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April 18, 2011

82 percent water sources ‘unsafe’

Peshawar

April 18, 2011

ISLAMABAD: An extensive study of water quality in the country’s rural areas has revealed that as many as 82 percent water sources in 24 districts provide unsafe water to the people of Pakistan. This is well below standards set by the Pakistan Standards and Quality Control Authority (PSQCA) and a major cause of diseases and deaths.
Safe drinking water is the most basic service a government can provide its people. In Pakistan, even this fundamental provision remains elusive. The Science and Technology Ministry’s Pakistan Council of Research in Water Resources’ (PCRWR) report, prepared after a five-year study, noted that water-related diseases cause annual losses of at least Rs25 billion and that 250,000 children in Pakistan die every year due to diarrhea-related diseases alone. The information gathered by the study has verified research studies done earlier by international agencies and concluded that only 25.61 percent of the country’s 159 million inhabitants have access to safe and sufficient drinking water.
The water monitoring study selected 14,000 water sources from as many as 2,807 villages of 1,567 union councils from 80 tehsils of 24 districts. PCRWR chairman Dr M Aslam Tahir declined to comment on the findings of the study, saying it was comprehensive and that he didn’t need to make further comments.
Islamabad Capital Territory (ICT) is one of the 24 sampled areas and faces severe water quality problems. ICT is spread over 906 kilometres, of which 466 kilometres comprises rural areas. Data from the recent study shows that 40 percent of the collected samples were contaminated with total coliforms, 33 percent with nitrate and 11 percent had high levels of total dissolved solids (TDS). Hence, 59 percent water samples from rural areas in the federal capital were found unsafe and only 41 percent were found safe for the purpose of drinking water.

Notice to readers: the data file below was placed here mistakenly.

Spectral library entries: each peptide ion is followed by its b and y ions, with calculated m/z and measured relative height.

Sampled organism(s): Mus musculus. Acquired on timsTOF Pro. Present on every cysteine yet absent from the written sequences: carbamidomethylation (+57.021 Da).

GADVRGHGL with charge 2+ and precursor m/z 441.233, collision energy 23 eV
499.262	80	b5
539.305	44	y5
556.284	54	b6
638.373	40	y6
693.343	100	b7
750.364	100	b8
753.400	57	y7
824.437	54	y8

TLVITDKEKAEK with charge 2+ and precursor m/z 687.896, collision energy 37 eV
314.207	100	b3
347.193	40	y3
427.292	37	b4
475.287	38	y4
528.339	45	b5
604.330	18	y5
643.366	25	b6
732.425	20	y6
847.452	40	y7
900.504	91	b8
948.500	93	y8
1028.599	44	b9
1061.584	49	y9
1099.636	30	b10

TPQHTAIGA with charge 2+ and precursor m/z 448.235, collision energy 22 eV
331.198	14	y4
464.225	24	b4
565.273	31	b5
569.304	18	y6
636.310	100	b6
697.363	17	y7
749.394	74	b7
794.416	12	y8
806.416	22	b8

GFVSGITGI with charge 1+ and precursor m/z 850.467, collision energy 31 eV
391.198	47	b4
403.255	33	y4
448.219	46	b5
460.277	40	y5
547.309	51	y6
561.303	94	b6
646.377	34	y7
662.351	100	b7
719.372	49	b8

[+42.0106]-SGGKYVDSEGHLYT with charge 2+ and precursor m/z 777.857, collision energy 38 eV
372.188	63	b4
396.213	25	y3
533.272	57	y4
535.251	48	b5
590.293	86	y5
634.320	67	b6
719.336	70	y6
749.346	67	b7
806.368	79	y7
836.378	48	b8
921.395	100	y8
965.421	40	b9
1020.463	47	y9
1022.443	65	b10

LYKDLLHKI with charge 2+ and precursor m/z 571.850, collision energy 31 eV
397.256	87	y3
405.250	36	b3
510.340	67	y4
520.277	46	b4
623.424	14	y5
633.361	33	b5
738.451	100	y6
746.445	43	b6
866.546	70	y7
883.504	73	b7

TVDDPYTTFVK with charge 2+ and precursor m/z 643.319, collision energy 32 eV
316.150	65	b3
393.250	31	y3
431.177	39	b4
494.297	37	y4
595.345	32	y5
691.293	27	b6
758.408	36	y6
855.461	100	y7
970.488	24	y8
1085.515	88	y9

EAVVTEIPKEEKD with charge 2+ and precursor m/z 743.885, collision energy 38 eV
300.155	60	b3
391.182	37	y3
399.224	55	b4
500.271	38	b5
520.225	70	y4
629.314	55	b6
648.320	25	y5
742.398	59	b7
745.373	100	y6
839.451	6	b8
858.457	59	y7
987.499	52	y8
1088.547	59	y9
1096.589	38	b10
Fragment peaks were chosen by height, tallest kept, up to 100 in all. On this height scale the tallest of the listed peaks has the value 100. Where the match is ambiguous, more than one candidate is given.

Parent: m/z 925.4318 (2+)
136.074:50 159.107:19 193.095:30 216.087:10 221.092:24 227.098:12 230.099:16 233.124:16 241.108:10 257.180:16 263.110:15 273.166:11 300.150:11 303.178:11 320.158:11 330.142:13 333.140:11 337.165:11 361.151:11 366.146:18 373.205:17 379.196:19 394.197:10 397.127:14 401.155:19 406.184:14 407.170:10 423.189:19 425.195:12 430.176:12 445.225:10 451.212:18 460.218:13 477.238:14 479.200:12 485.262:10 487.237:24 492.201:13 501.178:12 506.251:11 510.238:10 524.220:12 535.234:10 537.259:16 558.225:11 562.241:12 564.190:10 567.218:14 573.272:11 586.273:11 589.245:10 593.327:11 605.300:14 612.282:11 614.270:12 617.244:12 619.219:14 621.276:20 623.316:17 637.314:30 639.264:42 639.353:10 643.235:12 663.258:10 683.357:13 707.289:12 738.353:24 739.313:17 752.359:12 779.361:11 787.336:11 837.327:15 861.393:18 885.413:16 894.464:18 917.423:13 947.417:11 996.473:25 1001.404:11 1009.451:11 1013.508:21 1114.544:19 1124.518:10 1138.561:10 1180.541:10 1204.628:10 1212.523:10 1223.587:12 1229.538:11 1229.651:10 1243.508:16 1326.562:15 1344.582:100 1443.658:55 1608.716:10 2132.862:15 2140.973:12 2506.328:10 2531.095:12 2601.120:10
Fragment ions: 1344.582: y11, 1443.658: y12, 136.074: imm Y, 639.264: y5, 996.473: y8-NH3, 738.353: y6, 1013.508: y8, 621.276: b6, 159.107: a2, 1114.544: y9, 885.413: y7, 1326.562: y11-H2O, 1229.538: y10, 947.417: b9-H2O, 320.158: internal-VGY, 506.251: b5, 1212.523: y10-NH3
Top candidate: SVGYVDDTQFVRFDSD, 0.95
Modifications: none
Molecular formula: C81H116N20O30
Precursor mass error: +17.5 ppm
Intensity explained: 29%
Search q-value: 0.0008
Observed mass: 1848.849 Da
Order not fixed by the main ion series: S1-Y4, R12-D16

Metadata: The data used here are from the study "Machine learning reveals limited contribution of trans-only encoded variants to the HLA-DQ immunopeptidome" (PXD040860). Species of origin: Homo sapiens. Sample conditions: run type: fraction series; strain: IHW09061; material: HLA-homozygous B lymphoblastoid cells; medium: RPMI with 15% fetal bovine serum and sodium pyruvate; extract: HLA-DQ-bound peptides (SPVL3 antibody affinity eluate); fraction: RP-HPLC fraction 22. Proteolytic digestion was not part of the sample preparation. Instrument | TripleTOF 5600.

In Rawalpindi, the situation was even worse: 73 percent water samples were contaminated with

total coliforms, 29 percent with nitrate and 15 percent with TDS well beyond PSQCA standards.
Attock, Bahawalpur, Faisalabad, Gujranwala, Gujrat, Kasur, Lahore, Multan, Sialkot, Sheikhupura, Sargodha and Rawalpindi were selected for sampling in Punjab; Abbotabad, Mangora, Mardan and Peshawar in Khyber Pakhtoonkhwa; Hyderabad, Karachi and Sukkur in Sindh; and Khuzdar, Loralai, Quetta and Ziarat in Balochistan.
A copy of the 309-page study, which The News obtained from a member of the National Assembly Standing Committee on Science and Technology who recently visited the PCRWR along with other panel members, points to five main water quality problems in collected samples: bacteriological (64 percent), total dissolved solids (25 percent), turbidity (14 percent), nitrate (nine percent) and fluoride (7 percent). Bacteriological contamination in the samples ranged from 16 percent to 100 percent.
Water samples for physicochemical analysis were collected from taps, tube wells, distribution networks, hand pumps, dug up wells, streams, springs, dams, lakes and rivers. The water was collected in polythene bottles of 0.5 and 1.5 litre capacity. Before collecting the samples, bottles were washed properly and rinsed several times, first with water and then with distilled water. For bacterial analysis, samples were collected in pre-sterilised bottles of 100 ml volume. Nitric acid and boric acid were used as preservatives in sampling bottles for trace elements and nitrate before going into the field.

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